Transportation is a part of everyday life. It comprises about 15-20% of an individual’s budget.
Individuals need to assess and research their transportation needs. If this means purchasing an automobile, it should be well planned. Often, the automobile is the second most expensive durable good purchased, coming only after a home. Avoid impulse buying by following the steps.
1. Prioritizing wants
2. Pre-shopping research
3. Fitting the budget
4. Comparison shopping
6. Making the decision
7. Evaluating the decision
In this unit, you will be learning how to buy an automobile on your own. The car must be one that reasonably meets the needs of a young adult that recently graduated from high school. (What would you be able to afford? What arrangement will you make to pay for it and the required insurance?) Even if you are not looking for a car at the present time, you must still complete this unit as though you were. It is tougher to buy a car than you think!
Where to Begin--Here!
Before you can start researching a car, think about the type of job you are going to have after you graduate from high school. Will it be part-time or full-time. Use the attached worksheet (below) to help you determine what your monthly wages are to help you determine how much car you can afford.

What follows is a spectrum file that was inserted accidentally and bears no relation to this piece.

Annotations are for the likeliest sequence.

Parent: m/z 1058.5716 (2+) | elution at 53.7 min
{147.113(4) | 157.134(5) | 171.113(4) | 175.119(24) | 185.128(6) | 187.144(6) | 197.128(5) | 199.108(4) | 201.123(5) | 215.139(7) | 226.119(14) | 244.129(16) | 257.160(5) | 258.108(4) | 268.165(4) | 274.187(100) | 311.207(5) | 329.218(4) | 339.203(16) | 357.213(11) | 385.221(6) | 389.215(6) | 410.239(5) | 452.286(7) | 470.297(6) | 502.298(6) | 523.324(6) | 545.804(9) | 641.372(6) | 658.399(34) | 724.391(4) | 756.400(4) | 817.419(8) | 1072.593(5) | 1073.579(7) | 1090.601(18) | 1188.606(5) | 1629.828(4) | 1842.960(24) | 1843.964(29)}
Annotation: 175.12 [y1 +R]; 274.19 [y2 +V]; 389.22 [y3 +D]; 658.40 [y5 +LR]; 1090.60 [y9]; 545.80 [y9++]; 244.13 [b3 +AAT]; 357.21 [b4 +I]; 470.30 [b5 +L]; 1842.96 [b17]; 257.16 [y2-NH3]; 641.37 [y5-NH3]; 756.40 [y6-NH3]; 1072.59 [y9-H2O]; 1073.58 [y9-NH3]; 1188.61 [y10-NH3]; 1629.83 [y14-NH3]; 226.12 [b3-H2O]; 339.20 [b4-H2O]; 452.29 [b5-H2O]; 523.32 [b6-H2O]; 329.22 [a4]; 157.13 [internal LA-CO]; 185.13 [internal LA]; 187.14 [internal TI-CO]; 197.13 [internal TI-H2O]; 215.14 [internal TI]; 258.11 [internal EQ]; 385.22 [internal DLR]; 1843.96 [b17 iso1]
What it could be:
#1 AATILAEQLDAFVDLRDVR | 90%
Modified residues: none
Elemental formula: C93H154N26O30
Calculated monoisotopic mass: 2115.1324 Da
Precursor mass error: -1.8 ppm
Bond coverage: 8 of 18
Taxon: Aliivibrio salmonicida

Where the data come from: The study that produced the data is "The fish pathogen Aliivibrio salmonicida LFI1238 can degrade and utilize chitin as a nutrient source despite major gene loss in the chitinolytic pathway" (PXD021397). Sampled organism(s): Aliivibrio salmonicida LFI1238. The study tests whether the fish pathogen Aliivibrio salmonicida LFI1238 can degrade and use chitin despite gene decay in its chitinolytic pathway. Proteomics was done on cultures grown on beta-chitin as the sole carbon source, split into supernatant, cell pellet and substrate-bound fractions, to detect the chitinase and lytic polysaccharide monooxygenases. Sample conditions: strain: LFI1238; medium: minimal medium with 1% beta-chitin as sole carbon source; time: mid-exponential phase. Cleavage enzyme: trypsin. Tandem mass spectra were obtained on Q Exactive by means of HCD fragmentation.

It is in the consumer’s best interest to discover how much a dealer paid for a vehicle. This helps to determine which vehicles to consider and to negotiate a fair price. Many consumer publications are available with reports on cars and trucks. The public library is a good place to access this information.
• Consumer Reports - http://www.consumerreports.org -- You must subscribe to use in-depth information from this Web site.
• Federal Citizen Information Center - http://www.pueblo.gsa.gov
• Kelley Blue Book - http://www.kbb.com
• Motor Trend - http://www.motortrend.com
To continue this WebQuest, click on the navigation bars in the upper left-hand side of this page. Each page takes you to the next step.